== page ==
Best Translated Book Award Shortlists 2017


Today the Best Translated Book Award announced their shortlists, culling the fiction list down from twenty five titles to ten and the poetry from ten to five.

As with the announcement of the longlists last month I have an issue with the lists, but I will save my “rant” until after the listing, that way you can view the shortlisted titles and ignore my personal dismay should you chose.


Wicked Weeds by Pedro Cabiya, translated from the Spanish by Jessica Powell (Dominican Republic, Mandel Vilar Press)

Chronicle of the Murdered House by Lúcio Cardoso, translated from the Portuguese by Margaret Jull Costa and Robin Patterson (Brazil, Open Letter Books)

Eve Out of Her Ruins by Ananda Devi, translated from the French by Jeffrey Zuckerman (Mauritius, Deep Vellum)

Zama by Antonio di Benedetto, translated from the Spanish by Esther Allen (Argentina, New York Review Books)

Doomi Golo by Boubacar Boris Diop, translated from the Wolof by Vera Wülfing-Leckie and El Hadji Moustapha Diop (Senegal, Michigan State University Press)

War and Turpentine by Stefan Hertmans, translated from the Dutch by David McKay (Belgium, Pantheon)

Umami by Laia Jufresa, translated from the Spanish by Sophie Hughes (Mexico, Oneworld)

Oblivion by Sergi Lebedev, translated from the Russian by Antonina W. Bouis (Russia, New Vessel Press)

Ladivine by Marie NDiaye, translated from the French by Jordan Stump (France, Knopf)

Among Strange Victims by Daniel Saldaña Paris, translated from the Spanish by Christina MacSweeney (Mexico, Coffee House Press)




Berlin-Hamlet by Szilárd Borbély, translated from the Hungarian by Ottilie Mulzet (Hungary, New York Review Books)

Of Things by Michael Donhauser, translated from the German by Nick Hoff and Andrew Joron (Austria, Burning Deck Press)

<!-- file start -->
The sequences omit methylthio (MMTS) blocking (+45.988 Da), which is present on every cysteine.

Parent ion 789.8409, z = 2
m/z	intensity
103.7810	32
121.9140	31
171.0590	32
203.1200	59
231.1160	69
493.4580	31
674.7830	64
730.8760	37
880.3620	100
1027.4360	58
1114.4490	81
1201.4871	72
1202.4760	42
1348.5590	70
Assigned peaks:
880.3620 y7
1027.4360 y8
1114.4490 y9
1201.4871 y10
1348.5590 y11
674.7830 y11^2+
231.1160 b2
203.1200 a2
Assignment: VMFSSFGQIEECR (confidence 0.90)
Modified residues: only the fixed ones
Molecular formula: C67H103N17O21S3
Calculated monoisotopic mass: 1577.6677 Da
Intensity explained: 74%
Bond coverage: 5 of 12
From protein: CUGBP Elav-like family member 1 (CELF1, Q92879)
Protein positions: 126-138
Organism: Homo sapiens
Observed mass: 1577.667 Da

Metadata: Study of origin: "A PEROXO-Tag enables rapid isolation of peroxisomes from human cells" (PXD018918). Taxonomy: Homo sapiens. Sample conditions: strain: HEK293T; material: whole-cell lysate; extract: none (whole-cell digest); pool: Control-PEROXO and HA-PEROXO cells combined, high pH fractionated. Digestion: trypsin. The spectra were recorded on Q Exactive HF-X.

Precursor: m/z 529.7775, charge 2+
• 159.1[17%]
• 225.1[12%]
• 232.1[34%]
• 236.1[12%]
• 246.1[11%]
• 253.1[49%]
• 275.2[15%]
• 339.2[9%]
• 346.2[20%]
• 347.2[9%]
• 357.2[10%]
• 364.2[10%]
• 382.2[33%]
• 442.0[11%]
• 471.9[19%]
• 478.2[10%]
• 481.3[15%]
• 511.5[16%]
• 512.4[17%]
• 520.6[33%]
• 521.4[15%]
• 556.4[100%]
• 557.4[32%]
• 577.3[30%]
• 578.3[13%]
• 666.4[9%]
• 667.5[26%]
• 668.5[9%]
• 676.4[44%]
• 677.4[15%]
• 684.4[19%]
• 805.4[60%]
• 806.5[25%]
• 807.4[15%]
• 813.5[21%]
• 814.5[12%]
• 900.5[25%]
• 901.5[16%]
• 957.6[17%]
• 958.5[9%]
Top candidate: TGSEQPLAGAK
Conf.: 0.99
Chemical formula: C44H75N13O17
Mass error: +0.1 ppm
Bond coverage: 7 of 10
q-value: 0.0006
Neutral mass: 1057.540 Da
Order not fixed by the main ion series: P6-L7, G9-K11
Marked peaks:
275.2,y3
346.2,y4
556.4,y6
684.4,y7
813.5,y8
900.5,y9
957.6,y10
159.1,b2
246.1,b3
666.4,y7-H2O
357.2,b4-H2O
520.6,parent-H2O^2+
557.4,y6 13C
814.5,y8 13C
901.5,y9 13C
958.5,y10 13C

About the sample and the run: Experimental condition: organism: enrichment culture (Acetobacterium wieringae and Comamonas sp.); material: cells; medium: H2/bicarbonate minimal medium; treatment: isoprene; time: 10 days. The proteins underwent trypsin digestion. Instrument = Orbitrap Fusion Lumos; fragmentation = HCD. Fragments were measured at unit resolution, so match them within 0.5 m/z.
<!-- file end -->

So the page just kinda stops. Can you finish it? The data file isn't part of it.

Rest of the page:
Cheer Up, Femme Fatale by Yideum Kim, translated from the Korean by Ji Yoon Lee, Don Mee Choi, and Johannes Göransson (South Korea, Action Books)

In Praise of Defeat by Abdellatif Laâbi, translated from the French by Donald Nicholson-Smith (Morocco, Archipelago Books)

Extracting the Stone of Madness by Alejandra Pizarnik, translated from the Spanish by Yvette Siegert (Argentina, New Directions) (read our review)

So the fiction longlist has culled well-known names such as Rafael Chirbes, László Krasznahorkai, Javier Marías, Patrick Modiano, Sjón and Enrique Vila-Matas, and features what I feel is one of the weakest translated books I have read this year, War and Turpentine by Stefan Hertmans, translated from the Dutch by David McKay.

The Best Translated Book Award aims “to bring attention to the best original works of international fiction and poetry published in the U.S. during the previous year.”

Why do I think “War and Turpentine” should not be on the shortlist?

  • The author himself admits in section one that he is pressed for time getting the work finished in time for the 2014 centenary of World War One, and this very much shows in section three, where the post war life of Hertmans’ grandfather seems rushed, half-baked and incomplete
  • The use of formulaic plot devices such as the pocket watch and the image in the painting by his grandfather are repetitive and used to pull on heartstrings, best seller page turning techniques. To me they were overblown and manipulative, non-engaging
  • The second section, whilst well written, is simply another World War One story of horror in the trenches. Yes it is a personal story, but we have hundreds, if not thousands, of personal World War One stories, what makes this one stand out from the crowd? Nothing
  • The move from a reimagined youthful time in the early 1900’s, to a personal diary, to a piecemeal “Sebaldian” ending just doesn’t hang together
  • The book is forgettable – although the fact that it has made the 2017 Man Booker International Prize longlist (heaven forbid they shortlist it tomorrow) and now the BTBA shortlist, will mean I will never forget it, besides that I can assure you it is not a work that you’ll be raving about at dinner parties in 2020

To think a rambling work addressing the global financial crisis impacts for Spain, or a single sentence work (again) from Hungary, or the latest translation from a Nobel Prize winner are all considered not worthy of the shortlist instead of yet another World War One story is absolutely beyond me.

Onto my concerns with the poetry listing, and it has nothing to do with the titles included, excluded for the prime reason that three of the shortlisted works are yet to arrive on my doorstep. I ordered the whole longlist three weeks ago (excluding “In Praise of Defeat” and “Extracting the Stone of Madness” which I already owned) and only two titles have arrived, both not making the final cut.